These wages are neither moral, nor accurate.  Market value rarely reflects the true value of labour.  Whilst advertising executives at McDonald’s earn six figure salaries for promoting obesity and consumerism in children, nurses have seen a 15% real terms cut in their £21,478 wages, despite clearly providing greater moral, economic and social value than the McDonalds advertising executive.[61] The market simply does not care.  ‘It has resolved personal worth into exchange value’.[62]  This removes humanity from labour and instead makes people commodities which can be bought at the rate of their wage-labour value.  In 2009 the New Economics Foundation calculated that the generally minimum waged NHS cleaners produced £10 in social value, for every £1 they were paid, taking into account that they maintain health standards and wider health outcomes.  This is compared to city bankers destroying £7 of social value for every £1 they are paid, and advertising executives destroying £11.[63]  Not only does the market’s wage-labour not reflect one’s true social-economic worth, but removes all personal worth as those who are limited in their market worth are therefore near worthless commodities, as Conservative Peer Lord Freud’s unfortunate ‘they’re [the disabled] not worth the full [minimum] wage’ comments demonstrate.[64]

With the service sector now dominating employment in Western countries, where has the manufacturing industry flocked to?  It’s something we all know, but rarely like to remind ourselves.  Sweatshops. ‘A handful of transnational corporations distributed production and investment across the planet in pursuit of the readiest profits.  A good deal of manufacturing was outsourced to cheap wage locations in the “underdeveloped” world, leading some parochially minded Westerners to conclude that heavy industry had disappeared from the planet altogether. […]  While “peripheral” countries were subject to sweated labour, privatized facilities, slashed welfare and surreally inequitable terms of trade, the bestubbled executives of the metropolitan nations tore off their ties threw open their shirt necks and fretted about their employees spiritual wellbeing’.[65]  Around 250 million children ages 5 to 14 are forced to work in these conditions to maximise profit for the bourgeoisie. This is horrifically clear evidence that Marx’s belief in the injustice of capitalism and class struggles are still relevant today.  Although we now have a waged managerial class, providing a blurred middle ground between ruling class and subjected class, the difference between proletariat and bourgeois lives on in saddening relevance.  The bourgeoisie hoard the productive wealth of the proletariat on a greater scale than ever.




From Marx’s graveside Engles exclaimed ‘his name will endure through the ages and so will his work’.  That is clearly the case today.  His name endures today with the connotations of totalitarianism that warped his name in their own advancement.  Marx was aware that interpretations of his work were becoming far from what he intended, even contradictory to what he outlined, he claimed ‘all I know is that I am no Marxist’[66].  This is not all that remains of him though.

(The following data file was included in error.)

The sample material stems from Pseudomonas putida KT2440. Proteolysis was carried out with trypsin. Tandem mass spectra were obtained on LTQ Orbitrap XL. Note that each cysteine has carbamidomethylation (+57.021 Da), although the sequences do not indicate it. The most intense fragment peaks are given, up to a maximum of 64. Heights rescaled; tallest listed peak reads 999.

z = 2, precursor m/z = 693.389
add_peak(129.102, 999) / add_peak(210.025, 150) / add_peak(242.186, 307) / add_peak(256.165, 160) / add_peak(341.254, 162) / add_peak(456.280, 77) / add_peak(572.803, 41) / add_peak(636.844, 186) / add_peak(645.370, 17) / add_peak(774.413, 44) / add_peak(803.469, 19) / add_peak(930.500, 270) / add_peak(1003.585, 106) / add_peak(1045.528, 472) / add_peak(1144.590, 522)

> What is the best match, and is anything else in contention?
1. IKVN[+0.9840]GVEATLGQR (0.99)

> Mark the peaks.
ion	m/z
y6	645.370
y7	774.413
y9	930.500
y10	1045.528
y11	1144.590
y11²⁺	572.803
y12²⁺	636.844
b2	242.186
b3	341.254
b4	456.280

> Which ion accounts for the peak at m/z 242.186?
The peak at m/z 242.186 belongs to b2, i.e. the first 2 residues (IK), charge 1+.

Although not acknowledged in mainstream debate largely due to his name, Marx’s ideas about class, the State, and ideology are more relevant now than they have been for a century.  Karl Marx stated that the ‘need of a constantly expanding market for its products chases the bourgeois over the whole surface of the globe’.[67]  As outlined in the opening section, this was the 2008 financial crash.  The investment banks needed, or rather wanted, an ever-expanding housing market, with ever increasing house prices and ever continuing profits.  It was impossible.  The drive for ever-expanding markets as a means for short term profiteering, advocated by neo-liberals, was the crisis of the bourgeoisie.  Yet it is the middle class and the proletariat that now shoulder the burden, thanks to the ‘committee […] managing the affairs of the whole bourgeoisie’ – the modern state.[68]

With industry elsewhere it’s easy to pretend that ‘we’re all middle class now’.  It’s easy to pretend that nurses aren’t losing 15% (real terms) of their already unfairly low pay.  It’s easy to pretend that the clothes on our backs aren’t made by 5 year old children.  It’s easy to pretend that the 1% ‘elite’ own the majority of the world’s wealth because ‘they’re worth it’.  An unregulated market doesn’t distribute justly.  It isn’t ‘what they’ve earned’.  It’s not their labour.  If multinational CEOs took a week off life could continue.  If those who work below them took a day off the global economy would grind to a halt.  This isn’t a call to arms.  This merely seeks to highlight the true source of wealth production. The fact is the proletariat are the wealth producers, not the bourgeoisie, yet in the 21st Century it is they who reap the reward more than ever and the lower classes who shoulder the burden of their failure.  The exploited have the true economic power, if only they could realise it.
‘The proletarians have nothing to lose but their chains.  They have the world to win’.[69]






[1] Terry Eagleton, Why Marx Was Right, Yale University, 2011. Pg. 3

[2] Mortgage product investment is ‘secured’ by pooling a high number of mortgages, which are then sold to investment banks and thereafter investors.  The package (pool of mortgages) is then split into three investments, which are organised like cascading trays filled by monthly mortgage payments, and thereafter return on investment.  As it is unlikely a number of mortgages will foreclose at one time, payment and profit is supposedly secure.